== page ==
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Vic court upholds terror trio’s jail terms

Three Islamic extremists who planned to gun down as many Australian soldiers as possible in an attack on a Sydney army base have lost their bid to overturn their convictions and jail terms.


Wissam Mahmoud Fattal, 36, Saney Edow Aweys, 30, and Nayef El Sayed, 29, had their appeals dismissed in the Victorian Court of Appeal on Wednesday.

The trio planned to go on a shooting spree at Holsworthy Army Base to advance the cause of Islam, which they believed was under attack from the West.

They were jailed for 18 years with a non-parole period of 13 and a half years in 2011.

Each of the men’s failed appeals relied on claims that sentencing judge Justice Betty King erred in her directions to the jury, and that a build-up of errors caused a miscarriage of justice.

But Justices Geoffrey Nettle, Peter Buchanan and Pamela Tate unanimously rejected the grounds of appeal.

The Crown had counter-appealed against the lenience of the sentences but that was also dismissed on Wednesday.

The Director of Public Prosecutions (DPP) criticised Justice King’s sentence as inadequate for a plot which it said could have had devastating consequences.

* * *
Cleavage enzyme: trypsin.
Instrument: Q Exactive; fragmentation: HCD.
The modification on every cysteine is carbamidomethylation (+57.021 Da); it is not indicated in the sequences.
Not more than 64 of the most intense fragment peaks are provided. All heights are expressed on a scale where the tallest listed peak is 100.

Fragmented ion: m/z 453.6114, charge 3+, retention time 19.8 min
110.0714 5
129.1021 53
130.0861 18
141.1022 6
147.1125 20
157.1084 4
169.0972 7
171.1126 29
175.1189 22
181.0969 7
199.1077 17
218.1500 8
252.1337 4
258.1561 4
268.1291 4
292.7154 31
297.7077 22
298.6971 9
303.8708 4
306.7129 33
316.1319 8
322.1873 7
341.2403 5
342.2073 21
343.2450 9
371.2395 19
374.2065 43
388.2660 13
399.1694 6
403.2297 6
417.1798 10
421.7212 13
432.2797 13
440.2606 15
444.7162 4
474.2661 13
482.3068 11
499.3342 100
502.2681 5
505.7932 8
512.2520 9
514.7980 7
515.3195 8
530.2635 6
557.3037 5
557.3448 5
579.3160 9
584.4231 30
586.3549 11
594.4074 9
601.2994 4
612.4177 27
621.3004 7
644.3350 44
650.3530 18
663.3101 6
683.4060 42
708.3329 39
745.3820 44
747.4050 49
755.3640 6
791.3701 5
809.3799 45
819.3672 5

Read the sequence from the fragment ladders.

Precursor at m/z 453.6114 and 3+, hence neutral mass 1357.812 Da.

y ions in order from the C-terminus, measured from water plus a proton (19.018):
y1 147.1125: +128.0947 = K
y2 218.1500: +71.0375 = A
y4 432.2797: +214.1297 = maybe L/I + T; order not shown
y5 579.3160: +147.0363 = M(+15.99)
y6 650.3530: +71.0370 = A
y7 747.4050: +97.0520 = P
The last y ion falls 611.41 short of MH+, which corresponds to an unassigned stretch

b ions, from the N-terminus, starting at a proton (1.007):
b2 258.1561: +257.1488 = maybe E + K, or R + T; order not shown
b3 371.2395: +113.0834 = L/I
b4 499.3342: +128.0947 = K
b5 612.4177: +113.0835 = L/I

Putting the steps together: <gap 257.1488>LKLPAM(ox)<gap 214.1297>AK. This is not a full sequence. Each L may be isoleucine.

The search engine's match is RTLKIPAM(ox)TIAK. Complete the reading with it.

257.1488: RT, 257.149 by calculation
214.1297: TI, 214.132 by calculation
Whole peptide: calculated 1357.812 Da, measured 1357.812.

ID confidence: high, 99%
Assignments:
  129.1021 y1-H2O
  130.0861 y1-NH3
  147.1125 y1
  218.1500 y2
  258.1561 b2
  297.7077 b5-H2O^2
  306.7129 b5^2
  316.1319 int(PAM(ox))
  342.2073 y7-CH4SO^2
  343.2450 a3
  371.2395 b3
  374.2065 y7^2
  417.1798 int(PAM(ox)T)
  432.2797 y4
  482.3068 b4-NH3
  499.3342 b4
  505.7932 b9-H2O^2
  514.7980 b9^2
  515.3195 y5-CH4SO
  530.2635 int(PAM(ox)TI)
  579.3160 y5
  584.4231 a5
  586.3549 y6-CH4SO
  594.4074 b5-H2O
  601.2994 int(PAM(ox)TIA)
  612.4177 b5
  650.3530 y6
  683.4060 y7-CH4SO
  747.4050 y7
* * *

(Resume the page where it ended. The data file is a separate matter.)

“Her Honour arrived at an inadequate sentence by focusing on the steps taken and giving insufficient weight to the nature of the plan which could have had devastating consequences, involving as it did a planned attack on a selected target with the intention of killing as many soldiers and others found there as possible,” the DPP submitted.

The DPP argued the offending fell into the worst class and the men should have been punished with life in jail.

But the justices said the trio could not be sentenced as if the terror plot had actually been carried out.

They also noted that extremists prepared to commit attacks which involve suicide as a form of martyrdom were unlikely be deterred by harsh prison sentences.

“In our view the sentences imposed were severe but quite properly so,” the justices said.

“We consider that the maximum penalty ought to be reserved for the worst class of case.

“The offending here, regrettably, was not of the worst class.”

The men were arrested in pre-dawn raids at homes across Melbourne in August 2009.

Their group was infiltrated by undercover police officers in February of that year.

Two other men were acquitted of involvement in the plot.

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